Bullying has long-lasting negative effects that may extend into adulthood, according to two new studies. One study, published in the journal Pediatrics, links bullying in fifth grade to depression and substance abuse in high school. A separate study, published in the journal Psychological Science, found male bullies and their victims are more vulnerable to mental and physical health problems in their 30s.
Bullying: Risk Factor for High School Health Issues?
For the study published in Pediatrics, researchers analyzed data on 4,297 students. The data was collected from 2004-2011, when students were in fifth through 10th grade. Forty-four percent of students were of Latin American descent; 22% were white; and 29% were African-American. The data spanned three cities: Los Angeles, California; Houston, Texas; and Birmingham, Alabama.
Researchers found sexual minorities, students with chronic illnesses, and boys were more likely to experience bullying in fifth grade. Ethnicity/race, age, obesity, and family socioeconomic factors did not appear to play a role in bullying risk.
Twenty-four percent of 10th graders used alcohol, with 15.2% reporting marijuana use and 11.7% using tobacco. Female sexual minorities were more likely to use marijuana and tobacco, but the same was not true for male sexual minorities. Sexual minority status was also linked more strongly to alcohol use in girls, though it also increased the use of alcohol among boys.
The study’s authors say their data points to the need for more effective interventions to stop bullying among children. They emphasize that these findings can also provide important clues as to why some student experience depression or substance abuse.
How Bullying Affects Victims in Adulthood
The study published in Psychological Science gathered data on 305 men enrolled in the Pittsburgh Youth Study. Participants had an average age of 32 years and participated in a range of behavioral, psychological, and social assessments beginning in first grade. More than half of participants were African-American, and almost 60% came from families that received some form of public financial assistance.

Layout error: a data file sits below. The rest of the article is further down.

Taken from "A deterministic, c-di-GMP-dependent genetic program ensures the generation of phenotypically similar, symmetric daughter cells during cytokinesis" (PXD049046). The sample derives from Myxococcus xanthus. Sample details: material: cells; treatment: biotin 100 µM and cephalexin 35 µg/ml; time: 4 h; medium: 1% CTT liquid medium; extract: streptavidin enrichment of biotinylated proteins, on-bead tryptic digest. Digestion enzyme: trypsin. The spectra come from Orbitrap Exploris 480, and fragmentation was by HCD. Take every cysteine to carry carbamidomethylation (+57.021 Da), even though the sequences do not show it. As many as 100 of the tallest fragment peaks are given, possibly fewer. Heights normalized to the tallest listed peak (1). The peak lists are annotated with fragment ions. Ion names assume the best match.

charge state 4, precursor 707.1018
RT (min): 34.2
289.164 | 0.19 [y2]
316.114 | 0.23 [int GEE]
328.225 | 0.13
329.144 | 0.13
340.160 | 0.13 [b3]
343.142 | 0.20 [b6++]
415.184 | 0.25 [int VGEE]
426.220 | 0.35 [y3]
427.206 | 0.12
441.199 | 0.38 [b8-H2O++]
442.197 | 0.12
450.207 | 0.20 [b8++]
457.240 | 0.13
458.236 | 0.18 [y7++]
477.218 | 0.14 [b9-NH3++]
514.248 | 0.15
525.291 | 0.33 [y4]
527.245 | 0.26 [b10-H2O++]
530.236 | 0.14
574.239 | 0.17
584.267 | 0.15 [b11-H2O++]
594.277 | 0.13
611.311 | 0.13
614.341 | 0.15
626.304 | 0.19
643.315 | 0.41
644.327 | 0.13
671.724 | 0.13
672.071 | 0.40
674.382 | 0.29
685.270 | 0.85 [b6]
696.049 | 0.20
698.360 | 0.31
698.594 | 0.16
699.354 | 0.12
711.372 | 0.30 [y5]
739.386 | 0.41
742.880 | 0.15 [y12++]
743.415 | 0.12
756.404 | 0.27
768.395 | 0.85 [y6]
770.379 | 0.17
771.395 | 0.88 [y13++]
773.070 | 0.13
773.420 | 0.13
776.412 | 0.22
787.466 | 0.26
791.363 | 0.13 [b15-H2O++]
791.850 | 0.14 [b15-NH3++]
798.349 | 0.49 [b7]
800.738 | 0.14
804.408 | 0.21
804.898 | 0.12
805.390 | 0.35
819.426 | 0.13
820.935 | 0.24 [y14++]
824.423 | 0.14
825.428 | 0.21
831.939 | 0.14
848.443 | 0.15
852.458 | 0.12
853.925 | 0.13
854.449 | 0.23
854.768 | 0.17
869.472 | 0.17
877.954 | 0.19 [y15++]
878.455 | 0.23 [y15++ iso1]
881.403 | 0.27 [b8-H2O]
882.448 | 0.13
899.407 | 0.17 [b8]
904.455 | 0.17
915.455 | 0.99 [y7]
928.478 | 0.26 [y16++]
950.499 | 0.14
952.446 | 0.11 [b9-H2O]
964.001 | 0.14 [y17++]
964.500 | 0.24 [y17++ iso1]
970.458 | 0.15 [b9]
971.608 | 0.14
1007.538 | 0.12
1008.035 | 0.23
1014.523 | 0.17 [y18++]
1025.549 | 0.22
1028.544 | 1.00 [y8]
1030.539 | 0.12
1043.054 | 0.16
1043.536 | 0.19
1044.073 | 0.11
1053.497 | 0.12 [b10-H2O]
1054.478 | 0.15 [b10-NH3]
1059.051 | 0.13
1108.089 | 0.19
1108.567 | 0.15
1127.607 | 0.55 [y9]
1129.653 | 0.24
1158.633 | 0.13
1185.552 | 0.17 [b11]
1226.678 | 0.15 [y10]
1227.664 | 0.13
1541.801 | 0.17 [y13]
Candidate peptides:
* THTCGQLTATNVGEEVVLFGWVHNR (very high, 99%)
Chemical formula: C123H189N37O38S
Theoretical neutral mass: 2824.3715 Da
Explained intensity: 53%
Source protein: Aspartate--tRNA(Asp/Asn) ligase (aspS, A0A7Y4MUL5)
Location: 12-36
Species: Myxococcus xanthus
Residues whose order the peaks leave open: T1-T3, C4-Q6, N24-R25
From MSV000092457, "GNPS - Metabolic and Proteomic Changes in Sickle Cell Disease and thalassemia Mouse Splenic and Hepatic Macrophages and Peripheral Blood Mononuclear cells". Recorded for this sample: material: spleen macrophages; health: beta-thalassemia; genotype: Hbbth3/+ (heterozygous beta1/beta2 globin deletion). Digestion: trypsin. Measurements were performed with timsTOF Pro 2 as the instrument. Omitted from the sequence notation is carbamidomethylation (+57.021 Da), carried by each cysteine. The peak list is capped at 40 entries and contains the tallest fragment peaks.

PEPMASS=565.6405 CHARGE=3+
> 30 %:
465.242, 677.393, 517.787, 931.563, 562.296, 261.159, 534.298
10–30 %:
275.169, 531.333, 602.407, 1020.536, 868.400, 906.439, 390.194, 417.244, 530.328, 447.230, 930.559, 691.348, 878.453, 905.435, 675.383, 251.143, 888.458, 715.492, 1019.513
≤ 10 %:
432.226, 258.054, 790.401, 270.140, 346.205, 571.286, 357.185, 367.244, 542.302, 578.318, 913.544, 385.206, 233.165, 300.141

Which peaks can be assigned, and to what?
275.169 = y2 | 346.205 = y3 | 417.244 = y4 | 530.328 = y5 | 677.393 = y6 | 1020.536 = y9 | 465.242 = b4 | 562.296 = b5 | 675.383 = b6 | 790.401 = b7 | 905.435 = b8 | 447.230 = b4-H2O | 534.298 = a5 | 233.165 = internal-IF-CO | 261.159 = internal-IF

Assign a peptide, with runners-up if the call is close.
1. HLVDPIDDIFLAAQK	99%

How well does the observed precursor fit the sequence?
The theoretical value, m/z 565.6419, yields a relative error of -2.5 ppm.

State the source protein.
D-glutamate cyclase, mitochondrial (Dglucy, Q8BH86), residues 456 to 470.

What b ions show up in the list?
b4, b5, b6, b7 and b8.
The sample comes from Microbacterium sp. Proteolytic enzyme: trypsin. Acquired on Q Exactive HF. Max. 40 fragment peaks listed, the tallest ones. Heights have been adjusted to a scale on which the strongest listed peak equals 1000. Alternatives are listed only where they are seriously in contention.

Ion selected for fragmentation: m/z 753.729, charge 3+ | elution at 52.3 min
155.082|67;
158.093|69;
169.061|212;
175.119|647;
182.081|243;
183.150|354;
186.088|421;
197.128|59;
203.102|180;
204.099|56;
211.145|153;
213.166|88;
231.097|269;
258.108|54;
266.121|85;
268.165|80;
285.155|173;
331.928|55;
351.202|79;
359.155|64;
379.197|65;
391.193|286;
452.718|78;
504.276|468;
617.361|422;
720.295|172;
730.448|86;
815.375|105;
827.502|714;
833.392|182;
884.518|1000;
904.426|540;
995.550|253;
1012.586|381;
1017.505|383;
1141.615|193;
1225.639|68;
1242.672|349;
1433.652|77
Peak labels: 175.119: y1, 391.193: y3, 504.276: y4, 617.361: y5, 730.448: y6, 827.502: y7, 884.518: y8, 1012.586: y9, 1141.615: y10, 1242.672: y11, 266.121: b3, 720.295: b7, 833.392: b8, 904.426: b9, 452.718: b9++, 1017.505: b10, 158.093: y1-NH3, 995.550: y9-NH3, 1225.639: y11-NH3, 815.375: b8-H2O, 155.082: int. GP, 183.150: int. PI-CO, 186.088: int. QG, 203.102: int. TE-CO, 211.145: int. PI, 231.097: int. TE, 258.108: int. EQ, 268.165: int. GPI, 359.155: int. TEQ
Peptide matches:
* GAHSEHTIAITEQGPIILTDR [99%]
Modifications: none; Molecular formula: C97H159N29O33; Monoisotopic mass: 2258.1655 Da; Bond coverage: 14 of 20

Researchers averaged data on bullying provided by participants and their guardians when the participants were 10-12 years old. Both bullies and their victims experienced negative outcomes in adulthood.
Men who bullied others were more likely to behave aggressively, smoke tobacco and marijuana, and report high levels of stress in adulthood. Bullying victims were more likely to report financial difficulties, to experience unfair treatment, and to be pessimistic. Neither bullies nor their victims experienced an increase in inflammation or metabolic syndrome—two significant predictors of poor health.
- Bullying’s lasting impact. (2017, May 8). Retrieved from https://www.eurekalert.org/pub_releases/2017-05/uod-bli050817.php
- Childhood bullying linked to health risks in adulthood. (2017, May 9). Retrieved from https://www.eurekalert.org/pub_releases/2017-05/afps-cbl050817.php
- Matthews, K. A., Jennings, J. R., Lee, L., & Pardini, D. A. (2017). Bullying and being bullied in childhood are associated with different psychosocial risk factors for poor physical health in men. Psychological Science. doi:10.1177/0956797617697700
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